Two weeks with Firefox and DuckDuckGo

In a post-Snowden world, it’s hard to not be concerned with privacy and
security. I wax and wane with my own interest (and paranoia) and recently
decided to give Firefox and DuckDuckGo a shot for the month of February.

Unfortunately, a full month ended up being a bit too ambitious for me and I
ended up bailing on both after two weeks.

Let’s start with Firefox. I already had it installed on my desktop and laptop
(both running Ubuntu Gnome) and got it installed on my Google Pixel phone
(Android obviously). No issues obtaining or setting the Firefox as my default.

I followed up by setting up a Firefox Account and getting all of my devices in
sync. No issues there either.

My initial feeling was that Firefox seemed a bit sluggish, but moving away from
Chrome was quite feasible. That was until after about a week of use when I
started to notice Firefox on my desktop becoming more and more sluggish.

Firefox on Android felt a touch sluggish compared to Chrome but the performance
remained steady as time went on. The desktop counterpart degraded steadily over
the last week of usage, to the point that there were times when I felt like I
was on dial-up and was waiting for style sheets to render on the page.

This very well could have been the result of the very few extensions I had
installed. In fact, I had maybe a quarter of the extensions installed than what
I have installed in Chrome. Most simply weren’t available for Firefox.

Speaking of extensions, while troubleshooting an issue I was having with the
LastPass extension, I opened a private window expecting for none of the
extensions to be run (similar to Chrome). To my surprise, all of my extensions
were loaded.

Mozilla boasts about tracking protection when using a private session, but how
private can things be with all extensions loaded? Perhaps I’m being too
paranoid, but without reviewing the code of every extension, I have to assume
the leak potential is still there.

Something else I noticed, and reminded me a lot of iOS is that Chrome was still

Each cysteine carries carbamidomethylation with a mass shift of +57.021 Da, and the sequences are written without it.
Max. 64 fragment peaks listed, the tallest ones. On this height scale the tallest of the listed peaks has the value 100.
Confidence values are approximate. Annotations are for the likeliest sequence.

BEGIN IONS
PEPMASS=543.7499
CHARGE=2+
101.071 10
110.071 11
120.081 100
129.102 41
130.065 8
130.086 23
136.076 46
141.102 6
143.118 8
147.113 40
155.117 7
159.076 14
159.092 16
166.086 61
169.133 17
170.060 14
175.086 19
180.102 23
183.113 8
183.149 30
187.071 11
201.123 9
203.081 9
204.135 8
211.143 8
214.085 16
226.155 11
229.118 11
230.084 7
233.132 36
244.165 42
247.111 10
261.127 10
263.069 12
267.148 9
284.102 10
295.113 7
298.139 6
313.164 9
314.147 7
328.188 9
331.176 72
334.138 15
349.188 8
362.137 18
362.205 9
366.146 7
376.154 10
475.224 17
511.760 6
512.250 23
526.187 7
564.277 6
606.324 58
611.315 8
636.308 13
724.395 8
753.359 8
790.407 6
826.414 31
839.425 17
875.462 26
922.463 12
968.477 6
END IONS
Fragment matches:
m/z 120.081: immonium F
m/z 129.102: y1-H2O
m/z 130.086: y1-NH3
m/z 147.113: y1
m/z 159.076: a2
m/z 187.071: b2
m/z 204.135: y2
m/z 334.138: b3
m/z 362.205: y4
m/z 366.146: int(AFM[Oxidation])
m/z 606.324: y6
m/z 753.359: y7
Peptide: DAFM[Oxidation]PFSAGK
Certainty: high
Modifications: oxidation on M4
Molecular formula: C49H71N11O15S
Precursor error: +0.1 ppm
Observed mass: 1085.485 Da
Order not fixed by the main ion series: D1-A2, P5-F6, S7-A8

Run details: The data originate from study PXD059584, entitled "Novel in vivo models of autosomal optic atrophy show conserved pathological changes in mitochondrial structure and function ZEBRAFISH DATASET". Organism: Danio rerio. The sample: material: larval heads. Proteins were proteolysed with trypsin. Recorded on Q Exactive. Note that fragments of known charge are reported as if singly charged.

being used in certain apps on my phone, even with Firefox as the default
browser. I get it though, folks embed a browser in their apps and Google isn’t
going to try to hack in every browser based on your default. No big deal, but I
definitely felt like I wouldn’t be able to get away from Chrome entirely because
of this.

The sluggishness was quite unbearable, but there were some highlights. I loved
how Firefox lets you mute a tab directly with a single left-click as opposed to
Chrome where you have to right-click and then select mute.

Also really enjoyed the developer tools in Firefox. Unfortunately, they too fell
victim to the sluggishness like the rest of the browser.

On mobile, I really enjoyed the way “find on page” worked in comparison to
Chrome. Just felt a bit more user friendly as it didn’t appear to clear out the
search text between page views.

I really want to see Mozilla win the war but right now, I can’t make a full-time
commitment. I do plan to give Firefox Developer Edition a go in the near future.
I’m hoping it’s not nearly as sluggish on my systems.

Along with installing Firefox everywhere, I set DuckDuckGo as my default search.

I’ve used DuckDuckGo in the past and was underwhelmed with the quality of the
search results. This ended up being like a trip down memory lane. Things have
improved since the last time I used it, but there were often times where I had
to eat crow and search on Google to get the results I desired.

Regardless of having to go back to the big G a couple of times, most of my
searches yielded results that were good enough, and I loved the way that most of
my programming searches resulted in the answer from StackOverflow or where
ever embedded as a preview at the top of the results.

Similar to my issue with Chrome still existing inside of mobile apps, even with
DuckDuckGo as my main search engine, Google still ruled the roost on my phone.
Things like Google Now Launcher and Assistant only seemed to work with Google.

Full disclosure, I don’t use Google Assistant or the Now Launcher all that much,
so I didn’t put much time into trying to find a way to use different search
engines there.

For the most part, I was quite satisfied with DuckDuckGo and will probably make
the switch again in the future. Unfortunately, the convenience of getting the
right search results tends to overtake the need for privacy when you’re in a

If you’re a devout Firefox or DDG user, I’d love to hear your thoughts in the
comments. Also, would love to figure out why Firefox was so damn sluggish on two
separate machines, so hit me up if you have any insight!

Josh Sherman - The Man, The Myth, The Avatar

About Josh

Husband. Father. Pug dad. Musician. Founder of Holiday API, Head of Engineering and Emoji Specialist at Mailshake, and author of the best damn Lorem Ipsum Library for PHP.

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